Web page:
Kevin Firth, Director of the LPS, said: "The majority of tenants are respectful of the properties they live in so it is easy to become complacent after a few regular tenancies and fail to put in place the appropriate provisions in case of a dispute."
If a tenancy is escalated to a dispute resolution service, a landlord needs to be able to demonstrate that they are entitled to claim some or all of the deposit.
The following are some tips on how to handle evidence submission for a dispute:
1 – Submit your evidence on time as you only get one chance
2 – Minimise breakable items by keeping clutter to a minimum
3 – Provide durable items; take wear and tear into account and kit out the property accordingly
4 – Submit relevant and accurate evidence: photographic evidence can be an effective tool in proving a case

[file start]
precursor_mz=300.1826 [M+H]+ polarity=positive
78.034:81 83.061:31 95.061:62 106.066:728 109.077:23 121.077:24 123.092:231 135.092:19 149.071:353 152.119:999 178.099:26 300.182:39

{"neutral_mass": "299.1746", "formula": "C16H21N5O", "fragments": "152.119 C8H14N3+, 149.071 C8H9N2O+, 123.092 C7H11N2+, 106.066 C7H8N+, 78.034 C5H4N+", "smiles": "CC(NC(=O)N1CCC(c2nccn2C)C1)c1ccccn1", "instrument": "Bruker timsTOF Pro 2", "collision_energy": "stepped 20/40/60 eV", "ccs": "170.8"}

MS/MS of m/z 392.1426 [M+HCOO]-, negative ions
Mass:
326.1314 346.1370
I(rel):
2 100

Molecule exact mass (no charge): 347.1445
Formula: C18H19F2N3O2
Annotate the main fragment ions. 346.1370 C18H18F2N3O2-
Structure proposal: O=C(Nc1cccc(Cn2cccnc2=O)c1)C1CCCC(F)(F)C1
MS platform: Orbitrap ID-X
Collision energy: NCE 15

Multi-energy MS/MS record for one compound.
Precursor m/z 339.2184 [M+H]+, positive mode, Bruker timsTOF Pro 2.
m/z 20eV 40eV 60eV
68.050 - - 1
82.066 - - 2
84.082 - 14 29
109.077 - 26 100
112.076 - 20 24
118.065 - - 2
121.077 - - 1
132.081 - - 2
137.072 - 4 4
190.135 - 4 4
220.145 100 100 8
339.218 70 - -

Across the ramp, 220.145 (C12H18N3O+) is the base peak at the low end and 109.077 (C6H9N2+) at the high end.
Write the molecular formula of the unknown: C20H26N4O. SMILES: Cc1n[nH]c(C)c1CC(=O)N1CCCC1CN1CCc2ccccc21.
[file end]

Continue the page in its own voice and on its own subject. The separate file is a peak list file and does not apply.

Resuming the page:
5 – Ideally photos should be signed and dated by both parties; relevant and validly dated receipts/quotes are required
6 – Take time at the beginning and end of the tenancy to accurately log the condition of the property
7 -Vacating Instructions: it is advisable to supply the tenant with written guidance on how to present the property on vacation
8 – Time is of the essence for a check-out report: it is advisable to conduct your check-out as soon as is practical during daylight hours
9 – Wherever possible, both parties should be present for any issues to be raised, and detailed notes (signed and dated by both parties) must outline any disrepair or damage
10 – Keep your paperwork in order including estimates, invoices and receipts
Kevin Firth, Director of the LPS, said: "Pictures are increasingly used in inventories and check-outs as a comparison tool, so taking accurate, jointly verified photos before the tenant crosses the threshold could help you to avoid a dispute in the future.
"The burden of proof lies with the landlord to show that they are entitled to claim some or all of the deposit if the termination of the tenancy is escalated to a dispute service."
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